Toblerone is Fighting With Twin Peaks Chocolate

Toblerone is Fighting With Twin Peaks Chocolate (Photo)

Toblerone chocolate makers have a massive beef with their British rivals, Twin Peaks. And it is as dramatic as they come.

You might not expect the candy bar industry to be rife with drama, but you'd be surprised.

You know those Twix commercials featuring epic feuds between Left Twix and Right Twix? I always assumed it was a joke, but a real-life version of that is making me question everything I know and love about popular chocolate bars. Fortunately, they still taste just as good -- I checked.

It all started when U.K. discount chain Poundland allegedly pounced on an older model of Toblerone, the iconic Swiss chocolate bar with little Alps-level mountains, reports The New York Times. Though Toblerone chocolate now comes with wider valleys between each peak, it retains the distinctive and unusual shape that they said Poundland copied with their new Twin Peaks bar, which they said is modeled after two hills in the English county of Shropshire, near the Wales border.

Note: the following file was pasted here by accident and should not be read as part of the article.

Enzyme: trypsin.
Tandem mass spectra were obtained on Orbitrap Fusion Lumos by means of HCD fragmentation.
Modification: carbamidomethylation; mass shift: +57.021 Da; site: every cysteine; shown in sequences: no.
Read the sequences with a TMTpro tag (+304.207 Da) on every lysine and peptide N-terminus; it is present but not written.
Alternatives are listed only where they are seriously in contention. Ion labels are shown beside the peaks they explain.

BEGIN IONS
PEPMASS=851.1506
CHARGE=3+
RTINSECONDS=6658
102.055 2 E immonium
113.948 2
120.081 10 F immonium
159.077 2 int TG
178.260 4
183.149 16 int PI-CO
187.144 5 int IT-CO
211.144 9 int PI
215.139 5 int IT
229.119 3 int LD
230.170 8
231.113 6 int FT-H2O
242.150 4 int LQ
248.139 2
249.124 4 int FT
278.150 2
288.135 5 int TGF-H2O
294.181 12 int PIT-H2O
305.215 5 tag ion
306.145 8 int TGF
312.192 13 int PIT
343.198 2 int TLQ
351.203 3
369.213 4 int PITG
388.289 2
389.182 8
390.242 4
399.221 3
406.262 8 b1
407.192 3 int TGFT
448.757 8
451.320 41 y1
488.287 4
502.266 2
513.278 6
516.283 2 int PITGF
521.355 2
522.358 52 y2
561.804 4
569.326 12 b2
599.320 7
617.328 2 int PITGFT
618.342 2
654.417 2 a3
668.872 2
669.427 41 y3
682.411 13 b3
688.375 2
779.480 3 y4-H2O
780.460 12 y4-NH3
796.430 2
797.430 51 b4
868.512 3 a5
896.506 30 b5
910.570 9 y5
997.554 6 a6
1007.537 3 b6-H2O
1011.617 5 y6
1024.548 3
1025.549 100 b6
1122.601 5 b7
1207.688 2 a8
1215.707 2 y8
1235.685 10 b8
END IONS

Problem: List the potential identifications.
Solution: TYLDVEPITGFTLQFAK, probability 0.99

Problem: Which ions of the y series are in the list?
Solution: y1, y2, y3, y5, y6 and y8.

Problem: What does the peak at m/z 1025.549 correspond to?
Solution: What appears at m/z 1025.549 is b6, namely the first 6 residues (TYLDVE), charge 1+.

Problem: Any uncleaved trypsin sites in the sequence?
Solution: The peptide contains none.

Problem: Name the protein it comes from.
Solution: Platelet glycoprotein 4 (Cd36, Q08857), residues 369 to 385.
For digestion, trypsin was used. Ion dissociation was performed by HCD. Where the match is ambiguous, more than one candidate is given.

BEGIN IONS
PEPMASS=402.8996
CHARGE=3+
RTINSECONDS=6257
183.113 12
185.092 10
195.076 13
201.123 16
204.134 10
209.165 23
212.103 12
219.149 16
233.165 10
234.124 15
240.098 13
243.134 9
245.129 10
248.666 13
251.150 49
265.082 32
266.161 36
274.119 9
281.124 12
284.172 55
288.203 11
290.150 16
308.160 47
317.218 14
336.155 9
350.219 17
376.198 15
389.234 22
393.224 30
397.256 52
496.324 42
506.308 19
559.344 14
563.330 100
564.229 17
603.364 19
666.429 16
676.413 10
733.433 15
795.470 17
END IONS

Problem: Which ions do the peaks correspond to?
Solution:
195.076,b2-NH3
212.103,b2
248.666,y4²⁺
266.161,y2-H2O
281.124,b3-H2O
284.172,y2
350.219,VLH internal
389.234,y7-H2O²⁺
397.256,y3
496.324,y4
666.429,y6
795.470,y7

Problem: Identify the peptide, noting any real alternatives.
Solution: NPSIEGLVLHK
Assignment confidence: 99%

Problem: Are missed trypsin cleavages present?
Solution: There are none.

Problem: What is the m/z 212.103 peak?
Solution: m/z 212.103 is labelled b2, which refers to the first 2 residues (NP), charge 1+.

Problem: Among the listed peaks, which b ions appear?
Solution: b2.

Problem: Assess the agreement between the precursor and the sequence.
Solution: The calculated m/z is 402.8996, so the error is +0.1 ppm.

The English candy is cheaper and more substantial. It was originally going to be packaged in gold and red, just like Toblerone. 

They initially intended to launch the product in the summer, but the Swiss chocolatier brought about some legal challenges, saying that the bar was a clear knockoff.

"[Toblerone is] one of the most loved, unique, best-value Swiss-made chocolate products in the world," said Mondelez International, the American owners of Toblerone. "Its high quality special Swiss recipe and triangular peaks have been delighting people around the world since 1908, and we believe will continue to do so for future generations of chocolate lovers too."

Meanwhile, Poundland maintained that their product brought "a distinctive British flavor compared to Toblerone's Swiss chocolate nougat."

Months later, the ugly legal battle has seemingly come to an end, with Poundland agreeing to change their packaging to blue and gold and tweak the chocolate's shape to ensure that it more closely resembles the namesake peaks.

"Although it's been a longer climb than we expected, we're pleased customers will finally get to taste our Twin Peaks -- 180 grams of delicious, British-made chocolate, for just [$1.35]," Poundland said in a statement posted to their website.